How to Express Possession and Ownership in Japanese 

 February 3, 2020

By  Paolo Palabrica

Contrary to the English equivalent of possession, the Japanese language does not add “ ’s ” to the noun. They use a certain particle, which has a lot of different uses as well.

In this article, you will be able to learn the usage of the particle no (の). No is not pronounced the same way as the English no, instead it is pronounced lightly, the same way the no of anonymous is pronounced.
Japanese Possession and Ownership

Using no (の)

When trying to convey the “ ‘s ”, you just add the particle next to the noun. 

Suzuki san        no             kasa                 wa            kore     desu  (スズキさんのかさはこれです)

(Mr. Suzuki)     (‘s) (umbrella)       (is/topic) (this) (.)

Watashi      no         hon           wa            akai     desu (わたしのほんはあかいです)

(I)   (‘s)      (book) (is/topic)     (red) (.)

Although there is no such thing as I’s, the rule stays the same. I’s can roughly be translated into “my”.

Modifying Demonstrative Pronouns

In the previous lesson, the words for this, that and that over there were introduced. For this article, we will be explaining how to modify kore (これ), sore(それ) and are (あれ) to make them even more specific.

  • Kono (この)

Kono kasa                  wa           watashi no      desu (このかさわたしのです)

(This umbrella)   (is/topic) (I’s / mine)         (.)

  • Sono (その)

Sono keitai wa Suzuki san no desu (そのけいていはスズキさんのです)
(That mobile phone) (is) (Mr. Suzuki’s) (.)

  • Ano (あの)

Ano kata            wa       yamada san     desu (あのかたはやまださんです)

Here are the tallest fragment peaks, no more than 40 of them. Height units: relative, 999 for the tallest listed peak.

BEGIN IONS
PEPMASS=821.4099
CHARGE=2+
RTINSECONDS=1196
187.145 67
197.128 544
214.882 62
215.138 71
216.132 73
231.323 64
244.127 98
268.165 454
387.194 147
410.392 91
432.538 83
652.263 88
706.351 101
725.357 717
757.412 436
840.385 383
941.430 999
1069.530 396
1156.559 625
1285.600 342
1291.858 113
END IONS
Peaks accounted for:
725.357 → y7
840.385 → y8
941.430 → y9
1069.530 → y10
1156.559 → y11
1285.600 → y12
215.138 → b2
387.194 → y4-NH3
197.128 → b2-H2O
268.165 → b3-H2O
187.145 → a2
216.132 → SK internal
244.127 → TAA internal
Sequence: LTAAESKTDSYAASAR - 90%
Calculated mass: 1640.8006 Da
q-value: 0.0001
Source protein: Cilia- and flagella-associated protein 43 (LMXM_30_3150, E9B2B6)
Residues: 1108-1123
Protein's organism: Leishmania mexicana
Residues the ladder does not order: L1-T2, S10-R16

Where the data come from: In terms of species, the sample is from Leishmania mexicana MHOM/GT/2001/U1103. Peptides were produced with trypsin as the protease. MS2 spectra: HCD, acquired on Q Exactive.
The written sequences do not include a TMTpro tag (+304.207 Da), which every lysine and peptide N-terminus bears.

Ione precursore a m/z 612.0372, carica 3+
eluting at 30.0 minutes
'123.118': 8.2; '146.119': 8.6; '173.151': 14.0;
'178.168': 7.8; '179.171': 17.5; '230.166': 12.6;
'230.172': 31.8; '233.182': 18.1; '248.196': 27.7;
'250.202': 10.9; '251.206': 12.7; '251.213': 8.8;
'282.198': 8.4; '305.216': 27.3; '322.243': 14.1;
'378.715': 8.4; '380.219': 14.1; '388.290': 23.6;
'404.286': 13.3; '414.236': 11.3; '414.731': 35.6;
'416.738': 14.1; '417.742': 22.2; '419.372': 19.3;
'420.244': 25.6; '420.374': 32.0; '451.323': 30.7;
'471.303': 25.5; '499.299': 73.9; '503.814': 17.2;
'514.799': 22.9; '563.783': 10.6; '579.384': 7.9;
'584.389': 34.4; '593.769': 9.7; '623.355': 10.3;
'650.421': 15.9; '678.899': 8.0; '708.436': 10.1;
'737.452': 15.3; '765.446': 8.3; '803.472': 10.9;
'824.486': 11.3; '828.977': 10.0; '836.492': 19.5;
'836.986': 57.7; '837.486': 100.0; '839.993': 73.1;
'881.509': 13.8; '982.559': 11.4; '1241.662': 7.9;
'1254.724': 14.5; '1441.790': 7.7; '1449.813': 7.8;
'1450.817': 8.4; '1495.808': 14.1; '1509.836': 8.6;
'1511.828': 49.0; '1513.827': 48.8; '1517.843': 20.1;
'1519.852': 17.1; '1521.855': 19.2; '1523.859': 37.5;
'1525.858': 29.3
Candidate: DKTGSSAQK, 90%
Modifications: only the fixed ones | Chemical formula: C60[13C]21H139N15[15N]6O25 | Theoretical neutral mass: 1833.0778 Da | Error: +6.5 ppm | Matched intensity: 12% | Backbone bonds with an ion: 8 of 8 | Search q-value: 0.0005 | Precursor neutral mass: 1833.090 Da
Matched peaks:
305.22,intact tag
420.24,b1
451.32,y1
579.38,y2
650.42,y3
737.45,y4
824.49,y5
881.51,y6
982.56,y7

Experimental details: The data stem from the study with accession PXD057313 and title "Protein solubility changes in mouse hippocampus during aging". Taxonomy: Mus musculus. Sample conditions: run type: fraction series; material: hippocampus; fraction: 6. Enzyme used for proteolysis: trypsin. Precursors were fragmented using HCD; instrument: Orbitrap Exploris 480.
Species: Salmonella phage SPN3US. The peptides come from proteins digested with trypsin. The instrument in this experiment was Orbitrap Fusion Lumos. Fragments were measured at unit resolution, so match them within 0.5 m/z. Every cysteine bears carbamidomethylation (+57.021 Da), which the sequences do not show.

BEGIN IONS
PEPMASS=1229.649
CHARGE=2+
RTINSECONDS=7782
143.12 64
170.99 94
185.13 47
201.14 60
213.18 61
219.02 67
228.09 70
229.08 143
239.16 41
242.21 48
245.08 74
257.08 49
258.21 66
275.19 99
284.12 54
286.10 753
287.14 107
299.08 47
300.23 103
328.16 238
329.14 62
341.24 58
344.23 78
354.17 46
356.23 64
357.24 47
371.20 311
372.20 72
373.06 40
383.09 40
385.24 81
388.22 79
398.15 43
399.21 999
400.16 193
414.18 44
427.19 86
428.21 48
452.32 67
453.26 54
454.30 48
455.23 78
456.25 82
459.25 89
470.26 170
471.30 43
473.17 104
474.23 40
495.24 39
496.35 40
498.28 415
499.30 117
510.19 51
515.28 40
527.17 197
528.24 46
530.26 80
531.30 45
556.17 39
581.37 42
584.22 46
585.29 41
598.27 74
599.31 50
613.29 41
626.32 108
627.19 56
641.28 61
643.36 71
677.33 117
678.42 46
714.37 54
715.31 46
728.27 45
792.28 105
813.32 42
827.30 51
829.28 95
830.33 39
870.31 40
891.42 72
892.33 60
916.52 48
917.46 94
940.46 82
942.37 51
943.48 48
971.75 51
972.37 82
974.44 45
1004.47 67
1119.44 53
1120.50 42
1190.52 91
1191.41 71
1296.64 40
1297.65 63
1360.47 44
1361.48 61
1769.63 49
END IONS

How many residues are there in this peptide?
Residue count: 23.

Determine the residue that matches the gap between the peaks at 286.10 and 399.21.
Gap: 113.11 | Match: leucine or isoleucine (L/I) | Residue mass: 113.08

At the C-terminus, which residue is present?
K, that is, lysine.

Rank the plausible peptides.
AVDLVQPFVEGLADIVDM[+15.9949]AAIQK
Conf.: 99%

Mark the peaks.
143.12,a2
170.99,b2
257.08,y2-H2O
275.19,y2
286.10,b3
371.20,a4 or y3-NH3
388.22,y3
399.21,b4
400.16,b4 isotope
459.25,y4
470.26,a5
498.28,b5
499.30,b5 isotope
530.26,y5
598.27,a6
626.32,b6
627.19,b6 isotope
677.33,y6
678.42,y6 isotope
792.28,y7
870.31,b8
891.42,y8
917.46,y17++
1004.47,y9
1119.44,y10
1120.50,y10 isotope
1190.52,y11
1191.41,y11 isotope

(That person)   (is) (Mr. Yamada)       (.)

By attaching the no particle to kore, sore, and are, we get a more specific picture on what the speaker wants to convey. Also, when using kono, sono, and ano make sure you have a word that it describes. Saying kono on its own does not have any meaning. Be sure to remember that.

The question word dare (だれ)

This word directly translates to the English word “who”. Check out the sentences below to know how to use it.

Sono kata               wa            dare     desu ka (そのかたはだれですか?)

(That person)    (is/topic) (who)        (?)

If we translate this sentence directly, we’ll get the sentence, “That person is who?”. But the meaning should be understandable, “Who is that person?” In Japanese, the whole grammar pattern is reversed. It will probably take some time for an English native to get used to the pattern.

Kore    wa      dare                       no                              desu ka? (これはだれのですか?)

(This)   (is) (who)    (‘s / possession particle)              (?)

Although its direct translation is “This is whose?”, in English it should mean, “Whose is this?”. Every rule stays the same, when adding no(の) to the subject, it’s talking about ownership.


That’s it for this article. Be sure to use your newly learned grammar patterns and describe to your Japanese friends your possessions.

Ganbatte ne 頑張ってね!(Goodluck!)

Paolo Palabrica

Paolo is a software engineer in the Philippines whose hobby is learning languages. He has self-studied Japanese for over 3 years, and now speaks 3 languages and 3 Philippine dialects.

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